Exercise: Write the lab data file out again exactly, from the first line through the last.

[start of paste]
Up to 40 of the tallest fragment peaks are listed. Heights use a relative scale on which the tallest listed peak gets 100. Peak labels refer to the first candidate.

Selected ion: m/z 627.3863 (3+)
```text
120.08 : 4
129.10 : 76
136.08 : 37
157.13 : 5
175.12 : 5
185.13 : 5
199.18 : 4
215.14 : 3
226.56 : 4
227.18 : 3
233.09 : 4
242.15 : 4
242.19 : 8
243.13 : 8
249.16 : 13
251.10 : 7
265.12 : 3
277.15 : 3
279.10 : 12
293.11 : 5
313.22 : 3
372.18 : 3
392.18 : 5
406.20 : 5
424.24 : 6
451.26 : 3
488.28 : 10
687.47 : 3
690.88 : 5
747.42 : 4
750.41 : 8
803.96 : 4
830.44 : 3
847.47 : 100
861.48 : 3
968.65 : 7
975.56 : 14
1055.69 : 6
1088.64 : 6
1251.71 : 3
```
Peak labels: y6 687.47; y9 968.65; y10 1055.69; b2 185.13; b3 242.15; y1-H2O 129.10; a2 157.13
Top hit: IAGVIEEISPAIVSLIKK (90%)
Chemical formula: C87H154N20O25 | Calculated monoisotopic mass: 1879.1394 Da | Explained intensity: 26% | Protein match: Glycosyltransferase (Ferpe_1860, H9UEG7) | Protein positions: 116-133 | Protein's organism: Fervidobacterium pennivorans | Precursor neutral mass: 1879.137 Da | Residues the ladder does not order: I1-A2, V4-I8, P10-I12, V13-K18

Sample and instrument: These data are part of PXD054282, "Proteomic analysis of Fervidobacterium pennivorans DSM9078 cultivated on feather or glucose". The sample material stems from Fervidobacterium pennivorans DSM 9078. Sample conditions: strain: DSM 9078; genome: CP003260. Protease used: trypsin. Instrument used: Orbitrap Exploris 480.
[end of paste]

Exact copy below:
Up to 40 of the tallest fragment peaks are listed. Heights use a relative scale on which the tallest listed peak gets 100. Peak labels refer to the first candidate.

Selected ion: m/z 627.3863 (3+)
```text
120.08 : 4
129.10 : 76
136.08 : 37
157.13 : 5
175.12 : 5
185.13 : 5
199.18 : 4
215.14 : 3
226.56 : 4
227.18 : 3
233.09 : 4
242.15 : 4
242.19 : 8
243.13 : 8
249.16 : 13
251.10 : 7
265.12 : 3
277.15 : 3
279.10 : 12
293.11 : 5
313.22 : 3
372.18 : 3
392.18 : 5
406.20 : 5
424.24 : 6
451.26 : 3
488.28 : 10
687.47 : 3
690.88 : 5
747.42 : 4
750.41 : 8
803.96 : 4
830.44 : 3
847.47 : 100
861.48 : 3
968.65 : 7
975.56 : 14
1055.69 : 6
1088.64 : 6
1251.71 : 3
```
Peak labels: y6 687.47; y9 968.65; y10 1055.69; b2 185.13; b3 242.15; y1-H2O 129.10; a2 157.13
Top hit: IAGVIEEISPAIVSLIKK (90%)
Chemical formula: C87H154N20O25 | Calculated monoisotopic mass: 1879.1394 Da | Explained intensity: 26% | Protein match: Glycosyltransferase (Ferpe_1860, H9UEG7) | Protein positions: 116-133 | Protein's organism: Fervidobacterium pennivorans | Precursor neutral mass: 1879.137 Da | Residues the ladder does not order: I1-A2, V4-I8, P10-I12, V13-K18

Sample and instrument: These data are part of PXD054282, "Proteomic analysis of Fervidobacterium pennivorans DSM9078 cultivated on feather or glucose". The sample material stems from Fervidobacterium pennivorans DSM 9078. Sample conditions: strain: DSM 9078; genome: CP003260. Protease used: trypsin. Instrument used: Orbitrap Exploris 480.